TORONTO — Jewish leaders offered both praise and criticism for Ontario Premier Dalton McGuinty after he announced his resignation last week.
McGuinty, who will step down once a new leader is chosen at the Ontario Liberal party’s leadership convention on Jan. 25, had many dealings with the community during his nine years in office.
Many community leaders chose to laud the premier for his work with various organizations and for fostering increased trade with Israel, while others could not forgive his refusal to provide funding to faith-based schools in the province.
Elizabeth Wolfe, chair of UJA Federation of Greater Toronto, extended “good wishes” to the premier on his future endeavours.
“We commend the premier for his long-standing commitment to public life, his concern for the vulnerable and his unwavering respect for human rights in a vibrant, richly diverse and remarkably multicultural Ontario,” Wolfe said in a statement.
“Although we disagreed with Premier McGuinty on the importance of public financial support for all faith-based schools, we always appreciated [his] positive relationship with the Jewish community and noted his enthusiasm for Israel, exemplified by his successful visit in 2010.”
The McGuinty-led economic mission to Israel that year has since resulted in new collaborations in science and technology research between the province and the Jewish state.
Bernie Farber, former CEO of now-defunct Canadian Jewish Congress from 2005 to 2011 and the Liberal candidate for Thornhill in last year’s provincial election, said he and McGuinty shared a long history, going back to their shared roots in Ottawa, and called the premier a strong supporter on “almost everything” of Jewish interest.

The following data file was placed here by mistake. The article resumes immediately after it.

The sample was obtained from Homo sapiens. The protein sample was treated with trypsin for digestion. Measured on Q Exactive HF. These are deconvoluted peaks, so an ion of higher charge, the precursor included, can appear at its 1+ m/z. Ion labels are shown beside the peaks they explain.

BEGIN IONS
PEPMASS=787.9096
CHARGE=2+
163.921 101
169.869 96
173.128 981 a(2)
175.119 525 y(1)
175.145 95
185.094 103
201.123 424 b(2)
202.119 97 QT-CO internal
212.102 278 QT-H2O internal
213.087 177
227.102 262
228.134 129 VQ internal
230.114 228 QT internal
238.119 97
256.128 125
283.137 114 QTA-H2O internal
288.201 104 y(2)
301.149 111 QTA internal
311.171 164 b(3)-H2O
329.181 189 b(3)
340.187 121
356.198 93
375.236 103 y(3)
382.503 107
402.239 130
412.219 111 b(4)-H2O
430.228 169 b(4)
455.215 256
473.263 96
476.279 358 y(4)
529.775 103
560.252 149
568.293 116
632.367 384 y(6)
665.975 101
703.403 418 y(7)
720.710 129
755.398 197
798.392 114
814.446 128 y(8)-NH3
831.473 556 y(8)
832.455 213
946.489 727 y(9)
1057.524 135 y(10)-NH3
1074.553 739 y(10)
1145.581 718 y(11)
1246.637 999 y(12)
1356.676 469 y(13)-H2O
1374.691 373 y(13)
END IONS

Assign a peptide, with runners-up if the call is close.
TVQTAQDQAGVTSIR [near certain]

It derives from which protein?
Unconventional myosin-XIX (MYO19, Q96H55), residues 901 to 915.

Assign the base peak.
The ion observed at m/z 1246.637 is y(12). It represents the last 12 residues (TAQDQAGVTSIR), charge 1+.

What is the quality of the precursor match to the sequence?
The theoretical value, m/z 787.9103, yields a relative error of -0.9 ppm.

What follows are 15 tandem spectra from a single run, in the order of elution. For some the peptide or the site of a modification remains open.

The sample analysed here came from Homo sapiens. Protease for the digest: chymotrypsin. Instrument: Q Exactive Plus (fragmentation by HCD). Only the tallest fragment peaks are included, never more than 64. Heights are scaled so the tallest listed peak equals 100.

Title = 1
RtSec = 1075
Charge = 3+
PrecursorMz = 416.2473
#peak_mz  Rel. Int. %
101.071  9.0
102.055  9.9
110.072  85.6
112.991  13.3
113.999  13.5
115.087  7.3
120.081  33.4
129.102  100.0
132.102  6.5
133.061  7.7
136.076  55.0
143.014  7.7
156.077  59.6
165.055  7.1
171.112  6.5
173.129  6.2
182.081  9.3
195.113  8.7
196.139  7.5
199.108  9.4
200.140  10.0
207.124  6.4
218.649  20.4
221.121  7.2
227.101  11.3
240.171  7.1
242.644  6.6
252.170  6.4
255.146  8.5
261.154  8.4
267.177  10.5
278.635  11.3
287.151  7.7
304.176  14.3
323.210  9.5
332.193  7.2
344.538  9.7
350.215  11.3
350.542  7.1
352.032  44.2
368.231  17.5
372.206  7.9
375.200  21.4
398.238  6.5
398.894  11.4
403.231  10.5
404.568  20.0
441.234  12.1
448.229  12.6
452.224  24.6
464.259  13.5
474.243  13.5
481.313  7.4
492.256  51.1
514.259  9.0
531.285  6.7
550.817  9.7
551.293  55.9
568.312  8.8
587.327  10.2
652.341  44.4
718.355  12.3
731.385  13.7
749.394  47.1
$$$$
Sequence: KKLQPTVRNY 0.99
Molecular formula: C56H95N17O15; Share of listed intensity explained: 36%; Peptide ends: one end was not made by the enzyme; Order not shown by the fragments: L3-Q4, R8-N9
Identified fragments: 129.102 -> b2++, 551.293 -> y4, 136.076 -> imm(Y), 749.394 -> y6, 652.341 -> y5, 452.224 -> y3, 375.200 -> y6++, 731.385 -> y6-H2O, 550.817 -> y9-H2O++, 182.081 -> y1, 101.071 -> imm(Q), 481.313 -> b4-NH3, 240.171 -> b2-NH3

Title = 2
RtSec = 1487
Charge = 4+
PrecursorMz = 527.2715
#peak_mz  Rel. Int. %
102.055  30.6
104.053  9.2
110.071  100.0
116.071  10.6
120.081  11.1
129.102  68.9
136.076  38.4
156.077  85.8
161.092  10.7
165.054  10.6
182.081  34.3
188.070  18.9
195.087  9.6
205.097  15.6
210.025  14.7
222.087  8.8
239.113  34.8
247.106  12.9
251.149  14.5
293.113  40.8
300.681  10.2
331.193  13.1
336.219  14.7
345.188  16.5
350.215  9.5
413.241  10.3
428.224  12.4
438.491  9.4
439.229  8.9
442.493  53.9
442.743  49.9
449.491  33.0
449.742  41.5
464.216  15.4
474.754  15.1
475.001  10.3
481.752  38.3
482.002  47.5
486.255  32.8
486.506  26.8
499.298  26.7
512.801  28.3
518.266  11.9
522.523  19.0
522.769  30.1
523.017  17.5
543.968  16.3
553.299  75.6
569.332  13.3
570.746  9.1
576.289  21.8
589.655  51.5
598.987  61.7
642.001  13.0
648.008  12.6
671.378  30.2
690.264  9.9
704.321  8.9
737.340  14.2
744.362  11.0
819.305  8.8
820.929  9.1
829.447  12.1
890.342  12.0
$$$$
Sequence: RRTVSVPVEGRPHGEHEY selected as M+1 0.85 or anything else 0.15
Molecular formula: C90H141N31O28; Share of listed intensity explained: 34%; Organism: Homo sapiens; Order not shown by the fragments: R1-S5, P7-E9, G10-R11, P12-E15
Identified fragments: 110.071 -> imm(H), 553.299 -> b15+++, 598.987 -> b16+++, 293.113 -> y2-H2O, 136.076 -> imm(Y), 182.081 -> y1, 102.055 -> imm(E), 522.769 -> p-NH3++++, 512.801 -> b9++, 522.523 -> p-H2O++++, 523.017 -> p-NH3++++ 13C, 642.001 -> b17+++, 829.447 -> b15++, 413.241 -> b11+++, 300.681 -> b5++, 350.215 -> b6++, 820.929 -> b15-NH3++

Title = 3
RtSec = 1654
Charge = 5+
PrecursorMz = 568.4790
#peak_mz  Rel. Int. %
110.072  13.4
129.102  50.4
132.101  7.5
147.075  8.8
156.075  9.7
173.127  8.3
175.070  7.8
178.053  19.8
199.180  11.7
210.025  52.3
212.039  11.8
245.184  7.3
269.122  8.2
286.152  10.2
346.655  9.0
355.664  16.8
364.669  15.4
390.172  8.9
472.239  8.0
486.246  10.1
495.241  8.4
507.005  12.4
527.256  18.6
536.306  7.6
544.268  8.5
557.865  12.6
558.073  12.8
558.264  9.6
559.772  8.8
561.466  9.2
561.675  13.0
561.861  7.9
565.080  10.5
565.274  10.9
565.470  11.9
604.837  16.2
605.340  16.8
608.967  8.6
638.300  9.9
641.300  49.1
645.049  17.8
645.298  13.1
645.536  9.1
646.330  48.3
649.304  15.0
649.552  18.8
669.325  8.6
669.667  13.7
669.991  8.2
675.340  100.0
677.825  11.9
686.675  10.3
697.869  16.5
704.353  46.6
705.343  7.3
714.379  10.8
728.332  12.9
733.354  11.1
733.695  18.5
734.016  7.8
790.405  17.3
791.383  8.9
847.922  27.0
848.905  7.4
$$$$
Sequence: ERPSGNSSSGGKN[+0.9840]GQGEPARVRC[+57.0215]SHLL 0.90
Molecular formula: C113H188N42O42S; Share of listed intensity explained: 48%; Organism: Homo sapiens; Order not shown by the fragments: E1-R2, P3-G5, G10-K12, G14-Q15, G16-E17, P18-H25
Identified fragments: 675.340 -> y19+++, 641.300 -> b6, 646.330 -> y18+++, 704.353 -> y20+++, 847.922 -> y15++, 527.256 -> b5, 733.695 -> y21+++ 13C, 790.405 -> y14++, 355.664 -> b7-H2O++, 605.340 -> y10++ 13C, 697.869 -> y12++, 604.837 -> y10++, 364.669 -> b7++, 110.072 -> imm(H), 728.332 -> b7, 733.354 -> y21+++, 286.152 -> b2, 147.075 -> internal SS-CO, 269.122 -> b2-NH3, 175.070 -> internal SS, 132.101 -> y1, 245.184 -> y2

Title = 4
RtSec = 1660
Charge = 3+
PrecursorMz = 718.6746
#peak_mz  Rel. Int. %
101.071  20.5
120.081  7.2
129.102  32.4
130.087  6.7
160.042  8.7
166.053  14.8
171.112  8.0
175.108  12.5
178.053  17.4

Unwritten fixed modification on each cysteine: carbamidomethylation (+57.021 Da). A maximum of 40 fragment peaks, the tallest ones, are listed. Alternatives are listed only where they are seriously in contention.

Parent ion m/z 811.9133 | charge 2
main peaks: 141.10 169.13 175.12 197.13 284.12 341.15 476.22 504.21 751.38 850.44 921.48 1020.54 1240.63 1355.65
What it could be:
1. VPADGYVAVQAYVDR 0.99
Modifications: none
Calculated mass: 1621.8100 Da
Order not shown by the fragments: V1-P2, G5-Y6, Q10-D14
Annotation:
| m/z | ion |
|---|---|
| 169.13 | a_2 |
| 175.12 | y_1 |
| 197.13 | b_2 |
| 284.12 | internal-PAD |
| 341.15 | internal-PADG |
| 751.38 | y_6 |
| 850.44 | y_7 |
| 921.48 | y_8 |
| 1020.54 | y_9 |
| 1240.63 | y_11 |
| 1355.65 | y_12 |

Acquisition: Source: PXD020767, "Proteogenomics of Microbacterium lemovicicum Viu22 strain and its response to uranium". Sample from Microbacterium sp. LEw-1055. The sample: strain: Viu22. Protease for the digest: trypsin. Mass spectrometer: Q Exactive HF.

He said putting aside the school funding issue, which Farber admitted is a big area of disagreement, “this is the same premier that created business deals on scientific research… between Ontario and Israel, and who forged an intense and close relationship with [Israeli President] Shimon Peres. This was a man who understood Jewish values and ensured that the Ontario government understood as well.”
McGuinty’s government gave a $15-million grant to help the community build the Joseph and Wolf Lebovic Jewish Community Campus in Vaughan and also declared May to be Jewish Heritage Month.
Avi Benlolo, president and CEO of the Friends of Simon Wiesenthal Center Canada (FSWC), said his organization was happy to have worked with the premier during his time in office.
FSWC “was pleased to have the opportunity to work with the McGuinty government on programs supporting tolerance, freedom and democracy,” Benlolo said. “We wish the premier all the best in his future endeavours and look forward to furthering our positive relationship with the next leader.”
Some Jewish parents, however, had harsh words for McGuinty.
Ira Walfish, chair of Ontario’s Multifaith Coalition for Equal Funding of Faith Based Schools, said the premier “doesn’t leave an honourable legacy,” particularly with respect to the school funding issue.
He recalled that one of McGuinty’s first actions when he became premier in 2003 was to retroactively cancel the Tories’ Equity in Education Tax Credit, “which would have given parents $3,500 per child towards choosing the best education for their child.”
Walfish said McGuinty “manipulated the issue of funding faith-based schools” to win the 2007 Ontario election by using “unfounded fear-mongering and implicitly attacking faith-based communities.”
Added Walfish: “Ironically, the ‘education’ premier excluded many thousands of children in Ontario from publicly funded education, for political purposes. One can only hope that the next Liberal leader will be more enlightened and honest in his or her dealings with school choice, an issue that is not going away.”
A spokesperson for McGuinty said he had no comment for this story.